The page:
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Jewish World Review August 3, 2005 / 27 Tammuz 5765

Betsy Hart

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Consumer Reports

Parenting isn't fun with a child pedestal in the home | Desperate for answers, one beleaguered mom wrote to the experts at Parenting magazine this month.

The mother of three kids — ages 4, 3 and 14 months — told the folks at the "Smart Solutions" page: "I can't even go to the bathroom alone. How can I get some peace — and privacy?"

Here are a few ideas from the experts at Parenting for all those dealing with this problem:

  • Have the child whisper a story to you through the bottom of the door;

  • Give the child a box of Kleenex from which to pull tissues as a distraction while he waits for you;

  • Hand over a clock and have him watch the second hand to see how long it takes; then next time, say, "Let's see if I can stay in even longer!";

  • Take the little arms from around your knees, attach them to her favorite stuffed animal, and tell her that Teddy needs a nice long hug, too.

In the end, the experts write, just consider yourself lucky if you get one quiet bathroom trip a day.


There are lots of things I like about Parenting magazine. But this advice came straight from what I call today's "parenting culture" — or the accepted dogma from experts that intimidates moms and dads into idolizing their kids, often making parents and little ones completely miserable.

When I want some time alone in my home, I tell my four young children, "You have to leave me alone now," or, "Dear, I can't focus on you now," or "Get away from the bathroom door this instant!" Not only does it work, but their psyches have apparently remained intact and, to a certain extent, mine has, too!

After I suddenly became a single mom, I started a routine of earlier bedtimes for all of them. They complained. I told them it had less to do with their need for rest than it did with my need for quiet time in my own home or, as my own mom used to wisely say, "Early kid bedtimes are for the parents, not the children." (Yes, mine still might complain, but at least that ends the "I'm not tired" routine.)

Of course, they do benefit from extra rest. They also benefit from knowing they are not the center of the universe, and that at any one time there are four other people whose needs in our home need to be considered. Including mine.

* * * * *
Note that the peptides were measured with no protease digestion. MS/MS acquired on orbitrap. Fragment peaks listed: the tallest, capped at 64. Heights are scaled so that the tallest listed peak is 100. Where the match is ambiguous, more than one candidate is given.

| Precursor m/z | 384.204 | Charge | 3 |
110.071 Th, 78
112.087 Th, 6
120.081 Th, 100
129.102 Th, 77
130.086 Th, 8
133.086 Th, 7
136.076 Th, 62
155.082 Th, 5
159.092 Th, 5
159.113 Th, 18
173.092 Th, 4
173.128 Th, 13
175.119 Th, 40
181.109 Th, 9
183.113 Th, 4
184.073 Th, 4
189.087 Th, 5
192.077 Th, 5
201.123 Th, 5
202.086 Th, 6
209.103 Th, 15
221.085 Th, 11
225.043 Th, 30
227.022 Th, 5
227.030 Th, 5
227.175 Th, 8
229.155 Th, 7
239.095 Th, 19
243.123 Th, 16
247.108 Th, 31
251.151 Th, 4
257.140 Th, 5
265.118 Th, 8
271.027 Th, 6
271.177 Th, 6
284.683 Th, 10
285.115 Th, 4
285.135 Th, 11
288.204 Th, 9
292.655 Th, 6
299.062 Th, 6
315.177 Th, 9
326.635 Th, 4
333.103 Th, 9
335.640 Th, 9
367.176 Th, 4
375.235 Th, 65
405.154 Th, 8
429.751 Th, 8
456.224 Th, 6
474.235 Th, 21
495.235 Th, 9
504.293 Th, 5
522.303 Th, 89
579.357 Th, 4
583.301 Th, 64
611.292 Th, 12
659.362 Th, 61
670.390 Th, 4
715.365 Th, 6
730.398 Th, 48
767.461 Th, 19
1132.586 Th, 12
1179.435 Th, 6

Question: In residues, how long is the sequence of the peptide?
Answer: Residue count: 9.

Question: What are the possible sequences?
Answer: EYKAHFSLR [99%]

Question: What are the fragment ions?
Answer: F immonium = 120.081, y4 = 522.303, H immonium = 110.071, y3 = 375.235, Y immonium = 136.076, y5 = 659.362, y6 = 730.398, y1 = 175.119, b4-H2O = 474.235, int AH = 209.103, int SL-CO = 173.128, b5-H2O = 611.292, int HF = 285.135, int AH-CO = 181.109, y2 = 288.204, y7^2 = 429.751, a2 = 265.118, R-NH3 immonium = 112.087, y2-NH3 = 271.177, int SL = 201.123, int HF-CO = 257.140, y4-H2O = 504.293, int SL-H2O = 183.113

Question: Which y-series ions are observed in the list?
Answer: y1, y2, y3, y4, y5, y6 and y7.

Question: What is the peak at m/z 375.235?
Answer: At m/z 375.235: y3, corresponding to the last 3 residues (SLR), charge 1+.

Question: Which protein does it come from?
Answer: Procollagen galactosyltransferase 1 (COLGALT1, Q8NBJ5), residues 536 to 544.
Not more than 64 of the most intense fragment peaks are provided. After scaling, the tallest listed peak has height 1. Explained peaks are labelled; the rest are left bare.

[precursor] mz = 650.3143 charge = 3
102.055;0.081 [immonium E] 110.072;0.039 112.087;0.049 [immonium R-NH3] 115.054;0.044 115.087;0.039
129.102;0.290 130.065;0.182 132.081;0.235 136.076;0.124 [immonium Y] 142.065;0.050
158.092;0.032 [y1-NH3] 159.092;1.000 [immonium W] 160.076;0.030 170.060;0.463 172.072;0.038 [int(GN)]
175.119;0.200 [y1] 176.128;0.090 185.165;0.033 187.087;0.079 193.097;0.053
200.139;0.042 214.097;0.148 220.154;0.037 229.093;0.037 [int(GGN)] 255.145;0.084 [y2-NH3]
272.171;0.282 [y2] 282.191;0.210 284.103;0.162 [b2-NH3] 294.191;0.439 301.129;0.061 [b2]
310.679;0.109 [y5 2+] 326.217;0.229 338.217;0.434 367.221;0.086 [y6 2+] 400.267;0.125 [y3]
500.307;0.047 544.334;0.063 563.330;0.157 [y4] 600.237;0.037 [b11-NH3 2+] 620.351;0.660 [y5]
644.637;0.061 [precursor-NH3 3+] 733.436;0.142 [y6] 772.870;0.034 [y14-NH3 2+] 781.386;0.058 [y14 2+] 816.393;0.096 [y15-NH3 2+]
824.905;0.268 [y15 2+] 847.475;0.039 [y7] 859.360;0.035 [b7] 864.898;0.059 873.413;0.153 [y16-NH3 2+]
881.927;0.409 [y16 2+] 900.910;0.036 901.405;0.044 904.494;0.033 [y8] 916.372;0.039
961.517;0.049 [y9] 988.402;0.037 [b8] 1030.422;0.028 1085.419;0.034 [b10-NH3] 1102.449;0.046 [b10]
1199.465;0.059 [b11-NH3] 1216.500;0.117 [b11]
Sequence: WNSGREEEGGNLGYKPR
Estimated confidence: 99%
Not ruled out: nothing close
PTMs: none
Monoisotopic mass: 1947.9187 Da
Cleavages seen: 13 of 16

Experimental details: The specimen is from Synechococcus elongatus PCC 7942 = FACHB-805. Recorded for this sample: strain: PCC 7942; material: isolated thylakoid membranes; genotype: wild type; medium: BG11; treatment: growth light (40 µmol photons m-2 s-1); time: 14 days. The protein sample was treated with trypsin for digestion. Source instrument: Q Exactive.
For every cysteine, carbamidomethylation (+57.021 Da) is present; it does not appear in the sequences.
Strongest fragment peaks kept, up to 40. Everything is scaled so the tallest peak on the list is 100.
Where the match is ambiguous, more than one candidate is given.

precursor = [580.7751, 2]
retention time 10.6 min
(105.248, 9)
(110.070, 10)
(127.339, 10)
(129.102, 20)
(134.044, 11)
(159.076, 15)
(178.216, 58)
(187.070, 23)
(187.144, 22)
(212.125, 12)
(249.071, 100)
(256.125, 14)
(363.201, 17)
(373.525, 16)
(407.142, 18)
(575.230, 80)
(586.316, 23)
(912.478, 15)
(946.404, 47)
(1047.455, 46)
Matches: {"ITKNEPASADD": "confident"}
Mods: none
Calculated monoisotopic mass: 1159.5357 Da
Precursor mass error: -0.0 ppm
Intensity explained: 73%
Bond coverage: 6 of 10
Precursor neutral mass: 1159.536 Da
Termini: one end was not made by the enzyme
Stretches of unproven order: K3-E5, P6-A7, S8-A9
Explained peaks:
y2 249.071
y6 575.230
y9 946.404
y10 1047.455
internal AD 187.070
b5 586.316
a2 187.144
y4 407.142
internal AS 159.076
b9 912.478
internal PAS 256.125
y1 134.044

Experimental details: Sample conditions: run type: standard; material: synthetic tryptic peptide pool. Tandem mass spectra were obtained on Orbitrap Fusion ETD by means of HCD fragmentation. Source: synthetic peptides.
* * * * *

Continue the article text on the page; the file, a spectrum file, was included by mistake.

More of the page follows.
And guess what else: They somehow remain (correctly) convinced that I love them like mad.

I have no idea what's going on with the mom who queried Parenting. But I would suggest that if she really can't get to the bathroom alone, she may have problems bigger than difficult-to-arrange potty breaks.

I wonder why her children, at least the 3- and 4-year olds, are so on her heels that they always know when she's going to the bathroom anyway. Assuming they are normal, healthy kids, they should be able to play together safely, and without her entertaining them for good periods of time. (I tell my kids when they whine about not having anything to do that that's why we had so many of them — so they would always have playmates.)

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And has someone talked this mom out of appropriate playpen use for the 14-month-old?

Can she do anything by or for herself — or is she just going nuts?

Now forget this mom's particular issues — I see an epidemic of idolized kids in this country. But one of the many problems with treating children like precious little hothouse flowers, instead of the hearty geraniums they generally are, is that it can sap the joy of family life from everyone. Mom and Dad are left exhausted and overrun.

And the little ones, whether or not they become tyrants, may at least come to believe that they are not really free to fail — I mean, they've got to stay on that pedestal and be the center of everything, right? That's pretty sad.

With all of its difficulties and challenges, parenting should be joyful, too, and often downright fun. But it seems to me that it's awfully hard to get there with a child pedestal in the home.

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"It Takes a Parent : How the Culture of Pushover Parenting is Hurting Our Kids — and What to Do About It"  

"Hart urges parents to focus...on instilling industry, frugality, sincerity and humility. She encourages parents to reclaim the word "no." Contrary to advice you may have received, you needn't give your child choices, or offer alternatives, or explain to little Suzie why she can't eat eight cookies right before bed-you're the parent, and sometimes you can just say no."

  —   Kirkus Reports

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JWR contributor Betsy Hart, a frequent commentator on CNN and the Fox News Channel, can be reached by clicking here.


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